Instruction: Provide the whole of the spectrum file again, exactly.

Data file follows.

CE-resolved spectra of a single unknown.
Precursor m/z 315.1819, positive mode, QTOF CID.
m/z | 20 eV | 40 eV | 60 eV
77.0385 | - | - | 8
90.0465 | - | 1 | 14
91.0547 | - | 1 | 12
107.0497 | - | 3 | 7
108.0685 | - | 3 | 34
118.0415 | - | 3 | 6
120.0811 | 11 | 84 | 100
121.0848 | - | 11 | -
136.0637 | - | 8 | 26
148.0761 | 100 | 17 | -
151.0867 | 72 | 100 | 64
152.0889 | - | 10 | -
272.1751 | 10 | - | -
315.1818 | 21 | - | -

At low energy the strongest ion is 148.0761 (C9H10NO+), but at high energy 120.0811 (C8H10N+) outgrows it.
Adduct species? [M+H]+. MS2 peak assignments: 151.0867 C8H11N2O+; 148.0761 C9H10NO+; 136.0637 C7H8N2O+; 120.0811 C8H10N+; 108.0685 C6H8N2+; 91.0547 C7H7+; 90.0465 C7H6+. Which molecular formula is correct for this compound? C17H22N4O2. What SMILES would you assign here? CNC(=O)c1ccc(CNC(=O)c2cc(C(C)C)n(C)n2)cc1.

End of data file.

CE-resolved spectra of a single unknown.
Precursor m/z 315.1819, positive mode, QTOF CID.
m/z | 20 eV | 40 eV | 60 eV
77.0385 | - | - | 8
90.0465 | - | 1 | 14
91.0547 | - | 1 | 12
107.0497 | - | 3 | 7
108.0685 | - | 3 | 34
118.0415 | - | 3 | 6
120.0811 | 11 | 84 | 100
121.0848 | - | 11 | -
136.0637 | - | 8 | 26
148.0761 | 100 | 17 | -
151.0867 | 72 | 100 | 64
152.0889 | - | 10 | -
272.1751 | 10 | - | -
315.1818 | 21 | - | -

At low energy the strongest ion is 148.0761 (C9H10NO+), but at high energy 120.0811 (C8H10N+) outgrows it.
Adduct species? [M+H]+. MS2 peak assignments: 151.0867 C8H11N2O+; 148.0761 C9H10NO+; 136.0637 C7H8N2O+; 120.0811 C8H10N+; 108.0685 C6H8N2+; 91.0547 C7H7+; 90.0465 C7H6+. Which molecular formula is correct for this compound? C17H22N4O2. What SMILES would you assign here? CNC(=O)c1ccc(CNC(=O)c2cc(C(C)C)n(C)n2)cc1.